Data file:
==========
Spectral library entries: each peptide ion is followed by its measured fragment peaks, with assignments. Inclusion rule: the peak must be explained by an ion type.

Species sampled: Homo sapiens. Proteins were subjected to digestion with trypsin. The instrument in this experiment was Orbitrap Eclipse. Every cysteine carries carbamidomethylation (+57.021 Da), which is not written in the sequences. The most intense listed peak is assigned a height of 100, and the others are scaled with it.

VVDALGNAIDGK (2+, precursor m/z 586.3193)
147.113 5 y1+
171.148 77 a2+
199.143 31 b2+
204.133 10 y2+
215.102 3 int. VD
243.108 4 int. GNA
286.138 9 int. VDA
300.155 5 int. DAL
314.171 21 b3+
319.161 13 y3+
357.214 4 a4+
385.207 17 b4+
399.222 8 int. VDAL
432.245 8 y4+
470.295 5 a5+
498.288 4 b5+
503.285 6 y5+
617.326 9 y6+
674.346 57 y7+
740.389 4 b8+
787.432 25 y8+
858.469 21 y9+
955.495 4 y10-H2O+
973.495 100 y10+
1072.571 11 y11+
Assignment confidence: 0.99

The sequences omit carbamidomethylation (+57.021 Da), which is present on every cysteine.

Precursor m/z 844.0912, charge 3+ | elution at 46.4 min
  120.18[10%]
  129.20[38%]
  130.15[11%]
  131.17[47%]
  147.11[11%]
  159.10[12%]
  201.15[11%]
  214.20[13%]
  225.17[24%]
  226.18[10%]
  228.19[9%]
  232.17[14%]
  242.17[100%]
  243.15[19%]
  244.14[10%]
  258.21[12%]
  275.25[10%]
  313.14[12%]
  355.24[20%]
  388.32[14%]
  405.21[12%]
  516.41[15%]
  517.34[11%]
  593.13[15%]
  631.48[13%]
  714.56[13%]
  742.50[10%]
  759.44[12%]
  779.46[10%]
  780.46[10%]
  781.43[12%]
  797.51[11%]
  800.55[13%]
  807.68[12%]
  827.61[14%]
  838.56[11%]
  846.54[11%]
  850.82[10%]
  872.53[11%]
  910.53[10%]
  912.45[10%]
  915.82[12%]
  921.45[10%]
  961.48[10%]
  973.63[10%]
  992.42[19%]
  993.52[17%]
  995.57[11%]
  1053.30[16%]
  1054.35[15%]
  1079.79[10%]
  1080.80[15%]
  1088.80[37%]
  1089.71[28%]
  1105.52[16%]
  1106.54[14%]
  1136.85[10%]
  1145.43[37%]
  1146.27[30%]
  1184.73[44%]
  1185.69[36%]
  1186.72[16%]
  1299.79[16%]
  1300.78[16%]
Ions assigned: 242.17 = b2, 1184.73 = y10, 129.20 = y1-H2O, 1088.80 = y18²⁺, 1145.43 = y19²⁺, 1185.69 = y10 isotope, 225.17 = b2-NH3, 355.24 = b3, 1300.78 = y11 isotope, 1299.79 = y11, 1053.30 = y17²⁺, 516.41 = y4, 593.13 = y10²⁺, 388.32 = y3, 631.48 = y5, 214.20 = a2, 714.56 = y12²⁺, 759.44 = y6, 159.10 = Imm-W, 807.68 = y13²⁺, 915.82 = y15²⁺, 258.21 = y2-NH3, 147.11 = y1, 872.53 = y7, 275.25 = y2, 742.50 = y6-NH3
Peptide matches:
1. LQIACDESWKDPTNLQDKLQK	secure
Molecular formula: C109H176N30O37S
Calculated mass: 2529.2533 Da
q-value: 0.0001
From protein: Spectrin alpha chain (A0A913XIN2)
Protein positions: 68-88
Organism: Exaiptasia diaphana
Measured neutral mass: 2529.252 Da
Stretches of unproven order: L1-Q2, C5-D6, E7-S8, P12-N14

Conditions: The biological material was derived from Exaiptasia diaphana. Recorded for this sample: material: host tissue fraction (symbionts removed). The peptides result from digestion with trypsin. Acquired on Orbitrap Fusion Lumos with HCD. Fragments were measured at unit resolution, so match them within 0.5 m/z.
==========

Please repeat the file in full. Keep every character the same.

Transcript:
Spectral library entries: each peptide ion is followed by its measured fragment peaks, with assignments. Inclusion rule: the peak must be explained by an ion type.

Species sampled: Homo sapiens. Proteins were subjected to digestion with trypsin. The instrument in this experiment was Orbitrap Eclipse. Every cysteine carries carbamidomethylation (+57.021 Da), which is not written in the sequences. The most intense listed peak is assigned a height of 100, and the others are scaled with it.

VVDALGNAIDGK (2+, precursor m/z 586.3193)
147.113 5 y1+
171.148 77 a2+
199.143 31 b2+
204.133 10 y2+
215.102 3 int. VD
243.108 4 int. GNA
286.138 9 int. VDA
300.155 5 int. DAL
314.171 21 b3+
319.161 13 y3+
357.214 4 a4+
385.207 17 b4+
399.222 8 int. VDAL
432.245 8 y4+
470.295 5 a5+
498.288 4 b5+
503.285 6 y5+
617.326 9 y6+
674.346 57 y7+
740.389 4 b8+
787.432 25 y8+
858.469 21 y9+
955.495 4 y10-H2O+
973.495 100 y10+
1072.571 11 y11+
Assignment confidence: 0.99

The sequences omit carbamidomethylation (+57.021 Da), which is present on every cysteine.

Precursor m/z 844.0912, charge 3+ | elution at 46.4 min
  120.18[10%]
  129.20[38%]
  130.15[11%]
  131.17[47%]
  147.11[11%]
  159.10[12%]
  201.15[11%]
  214.20[13%]
  225.17[24%]
  226.18[10%]
  228.19[9%]
  232.17[14%]
  242.17[100%]
  243.15[19%]
  244.14[10%]
  258.21[12%]
  275.25[10%]
  313.14[12%]
  355.24[20%]
  388.32[14%]
  405.21[12%]
  516.41[15%]
  517.34[11%]
  593.13[15%]
  631.48[13%]
  714.56[13%]
  742.50[10%]
  759.44[12%]
  779.46[10%]
  780.46[10%]
  781.43[12%]
  797.51[11%]
  800.55[13%]
  807.68[12%]
  827.61[14%]
  838.56[11%]
  846.54[11%]
  850.82[10%]
  872.53[11%]
  910.53[10%]
  912.45[10%]
  915.82[12%]
  921.45[10%]
  961.48[10%]
  973.63[10%]
  992.42[19%]
  993.52[17%]
  995.57[11%]
  1053.30[16%]
  1054.35[15%]
  1079.79[10%]
  1080.80[15%]
  1088.80[37%]
  1089.71[28%]
  1105.52[16%]
  1106.54[14%]
  1136.85[10%]
  1145.43[37%]
  1146.27[30%]
  1184.73[44%]
  1185.69[36%]
  1186.72[16%]
  1299.79[16%]
  1300.78[16%]
Ions assigned: 242.17 = b2, 1184.73 = y10, 129.20 = y1-H2O, 1088.80 = y18²⁺, 1145.43 = y19²⁺, 1185.69 = y10 isotope, 225.17 = b2-NH3, 355.24 = b3, 1300.78 = y11 isotope, 1299.79 = y11, 1053.30 = y17²⁺, 516.41 = y4, 593.13 = y10²⁺, 388.32 = y3, 631.48 = y5, 214.20 = a2, 714.56 = y12²⁺, 759.44 = y6, 159.10 = Imm-W, 807.68 = y13²⁺, 915.82 = y15²⁺, 258.21 = y2-NH3, 147.11 = y1, 872.53 = y7, 275.25 = y2, 742.50 = y6-NH3
Peptide matches:
1. LQIACDESWKDPTNLQDKLQK	secure
Molecular formula: C109H176N30O37S
Calculated mass: 2529.2533 Da
q-value: 0.0001
From protein: Spectrin alpha chain (A0A913XIN2)
Protein positions: 68-88
Organism: Exaiptasia diaphana
Measured neutral mass: 2529.252 Da
Stretches of unproven order: L1-Q2, C5-D6, E7-S8, P12-N14

Conditions: The biological material was derived from Exaiptasia diaphana. Recorded for this sample: material: host tissue fraction (symbionts removed). The peptides result from digestion with trypsin. Acquired on Orbitrap Fusion Lumos with HCD. Fragments were measured at unit resolution, so match them within 0.5 m/z.